Zacharias and BSO sparkle on Mozart

August 02, 1994|By Kenneth Meltzer | Kenneth Meltzer,Special to The Sun

During last Thursday's penultimate Baltimore Symphony Orchestra Summerfest concert, pianist Christian Zacharias offered a splendid rendition of Mozart's Piano Concerto No. 15. The composer's 21st Piano Concerto is an even greater work, and Saturday evening at the Meyerhoff, Mr. Zacharias rose to the occasion with a performance that ranks among the most probing and brilliantly executed in this listener's memory.

Once again Mr. Zacharias surmounted Mozart's considerable technical demands, intensified all the more by consistently fleet tempos, with astonishing ease. Still, the pianist did not hesitate, particularly in the first movement, to linger over passages for expressive effect. Throughout, Mr. Zacharias maintained a silken tone that highlighted the vocal orientation of Mozart's piano writing.

The second and third movements were more controversial, and for that reason, absolutely riveting. Mr. Zacharias performed the famous "Elvira Madigan" Andante at a strikingly fast clip and emphasized the dark undercurrents of a movement that is usually awash in sentimentality. The concluding Allegro Vivace, taken at a seemingly impossible tempo but nonetheless impeccably articulated, operated more as a catharsis than merely a cheerful finale. The cumulative effect of this performance, expertly partnered by David Zinman and the BSO, was emotionally overwhelming. Baltimore concertgoers may be accused of being rather generous with standing ovations (there were three on this evening alone), but in the case of Mr. Zacharias, it was richly deserved.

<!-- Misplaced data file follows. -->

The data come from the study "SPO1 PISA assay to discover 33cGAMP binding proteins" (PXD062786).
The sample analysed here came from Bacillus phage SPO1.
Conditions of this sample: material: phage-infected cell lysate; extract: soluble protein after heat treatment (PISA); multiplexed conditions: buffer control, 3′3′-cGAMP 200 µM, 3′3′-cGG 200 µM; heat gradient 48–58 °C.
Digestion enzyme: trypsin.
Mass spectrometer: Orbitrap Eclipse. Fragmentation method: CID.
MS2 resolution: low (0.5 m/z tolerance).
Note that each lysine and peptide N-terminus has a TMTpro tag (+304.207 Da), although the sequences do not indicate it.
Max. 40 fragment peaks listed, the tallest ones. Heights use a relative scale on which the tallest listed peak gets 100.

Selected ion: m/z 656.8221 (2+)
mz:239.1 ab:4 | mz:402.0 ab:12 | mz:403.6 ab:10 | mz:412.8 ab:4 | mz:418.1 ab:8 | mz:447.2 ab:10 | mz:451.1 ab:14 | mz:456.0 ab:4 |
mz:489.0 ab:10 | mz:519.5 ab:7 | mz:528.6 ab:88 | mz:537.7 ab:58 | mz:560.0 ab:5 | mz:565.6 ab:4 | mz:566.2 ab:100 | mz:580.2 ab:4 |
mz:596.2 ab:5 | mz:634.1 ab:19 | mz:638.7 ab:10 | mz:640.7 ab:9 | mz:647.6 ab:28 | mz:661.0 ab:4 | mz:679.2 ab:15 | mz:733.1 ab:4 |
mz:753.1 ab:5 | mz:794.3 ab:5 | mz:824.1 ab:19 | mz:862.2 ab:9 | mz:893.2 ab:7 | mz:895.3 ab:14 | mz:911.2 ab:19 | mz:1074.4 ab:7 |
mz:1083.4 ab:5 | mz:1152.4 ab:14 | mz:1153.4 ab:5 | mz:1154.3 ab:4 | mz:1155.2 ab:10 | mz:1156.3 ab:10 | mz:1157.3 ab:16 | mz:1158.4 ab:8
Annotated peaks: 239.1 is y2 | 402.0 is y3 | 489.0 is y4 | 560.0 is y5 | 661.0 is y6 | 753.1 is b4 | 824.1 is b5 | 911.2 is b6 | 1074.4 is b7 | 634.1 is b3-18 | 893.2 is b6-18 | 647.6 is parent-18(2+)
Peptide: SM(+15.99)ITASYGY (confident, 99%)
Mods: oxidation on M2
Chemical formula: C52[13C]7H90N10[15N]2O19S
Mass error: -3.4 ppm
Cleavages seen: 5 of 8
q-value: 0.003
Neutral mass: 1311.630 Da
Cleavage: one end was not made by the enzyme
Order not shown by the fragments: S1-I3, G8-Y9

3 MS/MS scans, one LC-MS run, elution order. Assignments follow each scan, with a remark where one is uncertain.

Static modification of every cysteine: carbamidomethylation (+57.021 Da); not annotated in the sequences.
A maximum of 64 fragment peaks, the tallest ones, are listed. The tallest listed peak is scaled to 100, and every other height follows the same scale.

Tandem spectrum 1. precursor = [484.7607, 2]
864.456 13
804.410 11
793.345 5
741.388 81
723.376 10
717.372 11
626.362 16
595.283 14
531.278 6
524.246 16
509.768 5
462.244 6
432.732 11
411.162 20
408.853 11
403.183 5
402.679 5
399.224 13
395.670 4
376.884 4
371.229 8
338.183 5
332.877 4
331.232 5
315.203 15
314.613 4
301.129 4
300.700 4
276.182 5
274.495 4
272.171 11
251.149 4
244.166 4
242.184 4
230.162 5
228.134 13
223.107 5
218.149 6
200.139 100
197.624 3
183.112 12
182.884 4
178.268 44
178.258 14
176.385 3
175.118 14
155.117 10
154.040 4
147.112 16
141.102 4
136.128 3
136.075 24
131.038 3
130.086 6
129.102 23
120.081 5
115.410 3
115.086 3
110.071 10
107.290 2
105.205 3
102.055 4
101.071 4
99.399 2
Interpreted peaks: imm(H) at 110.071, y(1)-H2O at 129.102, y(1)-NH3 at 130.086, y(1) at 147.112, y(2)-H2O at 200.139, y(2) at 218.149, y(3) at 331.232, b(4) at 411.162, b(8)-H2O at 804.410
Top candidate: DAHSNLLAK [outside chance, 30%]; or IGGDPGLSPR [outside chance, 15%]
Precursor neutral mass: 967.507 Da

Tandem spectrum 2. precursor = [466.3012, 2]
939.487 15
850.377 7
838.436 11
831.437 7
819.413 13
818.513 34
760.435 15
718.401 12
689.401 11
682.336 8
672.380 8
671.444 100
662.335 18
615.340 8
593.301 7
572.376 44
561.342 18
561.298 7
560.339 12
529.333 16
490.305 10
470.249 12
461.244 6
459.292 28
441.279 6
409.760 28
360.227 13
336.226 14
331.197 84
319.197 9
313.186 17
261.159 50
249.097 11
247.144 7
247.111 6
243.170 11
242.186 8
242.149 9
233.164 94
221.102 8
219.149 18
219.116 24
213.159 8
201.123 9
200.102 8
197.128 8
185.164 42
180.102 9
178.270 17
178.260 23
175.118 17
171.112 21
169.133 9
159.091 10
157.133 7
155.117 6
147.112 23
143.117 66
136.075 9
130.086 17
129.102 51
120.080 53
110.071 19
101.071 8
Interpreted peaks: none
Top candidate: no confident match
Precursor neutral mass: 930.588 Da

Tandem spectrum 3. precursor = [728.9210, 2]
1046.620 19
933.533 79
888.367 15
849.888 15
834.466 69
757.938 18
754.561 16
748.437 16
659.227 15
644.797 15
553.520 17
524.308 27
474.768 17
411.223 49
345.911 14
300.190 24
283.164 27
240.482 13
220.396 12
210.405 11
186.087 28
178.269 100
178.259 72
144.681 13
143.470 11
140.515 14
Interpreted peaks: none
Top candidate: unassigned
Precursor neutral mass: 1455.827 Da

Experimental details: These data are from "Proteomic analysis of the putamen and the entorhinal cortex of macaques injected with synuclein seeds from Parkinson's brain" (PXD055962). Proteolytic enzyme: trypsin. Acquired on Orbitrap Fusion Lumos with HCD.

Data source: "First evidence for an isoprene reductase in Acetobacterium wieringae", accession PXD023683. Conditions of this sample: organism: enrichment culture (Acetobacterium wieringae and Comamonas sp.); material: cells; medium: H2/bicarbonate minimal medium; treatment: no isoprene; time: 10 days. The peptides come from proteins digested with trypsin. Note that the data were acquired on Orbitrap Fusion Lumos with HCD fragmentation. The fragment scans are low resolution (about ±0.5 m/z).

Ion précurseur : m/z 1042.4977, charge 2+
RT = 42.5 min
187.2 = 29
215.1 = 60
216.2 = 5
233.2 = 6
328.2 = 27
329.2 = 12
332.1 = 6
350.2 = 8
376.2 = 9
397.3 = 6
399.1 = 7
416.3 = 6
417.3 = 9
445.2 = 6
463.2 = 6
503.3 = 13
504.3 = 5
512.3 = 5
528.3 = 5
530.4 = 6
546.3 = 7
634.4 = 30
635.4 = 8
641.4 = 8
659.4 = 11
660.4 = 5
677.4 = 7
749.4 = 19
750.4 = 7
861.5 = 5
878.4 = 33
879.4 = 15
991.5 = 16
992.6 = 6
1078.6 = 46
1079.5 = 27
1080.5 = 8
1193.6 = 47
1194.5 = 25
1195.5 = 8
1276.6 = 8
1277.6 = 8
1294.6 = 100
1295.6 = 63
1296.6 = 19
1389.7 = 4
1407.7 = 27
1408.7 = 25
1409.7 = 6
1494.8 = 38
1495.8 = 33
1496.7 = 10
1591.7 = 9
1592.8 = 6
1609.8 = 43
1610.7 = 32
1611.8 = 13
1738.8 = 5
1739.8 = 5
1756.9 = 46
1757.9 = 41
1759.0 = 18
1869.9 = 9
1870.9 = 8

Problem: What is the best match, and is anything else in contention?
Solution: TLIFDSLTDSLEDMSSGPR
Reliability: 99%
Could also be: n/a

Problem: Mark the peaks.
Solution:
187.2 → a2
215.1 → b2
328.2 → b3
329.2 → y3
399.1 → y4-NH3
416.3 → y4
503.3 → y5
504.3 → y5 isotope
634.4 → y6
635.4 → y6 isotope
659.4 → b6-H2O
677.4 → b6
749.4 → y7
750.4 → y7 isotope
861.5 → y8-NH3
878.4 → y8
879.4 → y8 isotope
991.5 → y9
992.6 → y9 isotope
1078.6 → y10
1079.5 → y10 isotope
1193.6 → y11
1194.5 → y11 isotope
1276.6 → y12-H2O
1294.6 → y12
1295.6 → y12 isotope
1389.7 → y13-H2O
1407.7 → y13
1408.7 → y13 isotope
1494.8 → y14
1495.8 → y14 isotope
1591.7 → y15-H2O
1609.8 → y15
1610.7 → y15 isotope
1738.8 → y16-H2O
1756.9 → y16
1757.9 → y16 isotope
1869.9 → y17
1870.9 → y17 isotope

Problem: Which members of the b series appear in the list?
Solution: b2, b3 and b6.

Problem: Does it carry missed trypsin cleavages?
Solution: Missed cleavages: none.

The concert began with a committed performance of Mozart's Adagio and Fugue in C-Minor that quite properly highlighted its connections to the baroque era, but suffered at times from harsh string tone and imprecise attacks. Violinist Joshua Bell's rendition of the composer's Third Concerto began with some precarious intonation but was generally admirable from a technical point of view. Still, the violinist's choice of relatively broad tempos seemed at odds with his compact tone.

The evening concluded with a brilliant rendition of the "Haffner" Symphony. The BSO's gracious refusal to rise at its conclusion so that David Zinman could enjoy the audience's display of enthusiasm solo was a fitting tribute. Nevertheless, all parties are to be congratulated for a series of concerts that offered musical inspiration and execution of the highest order.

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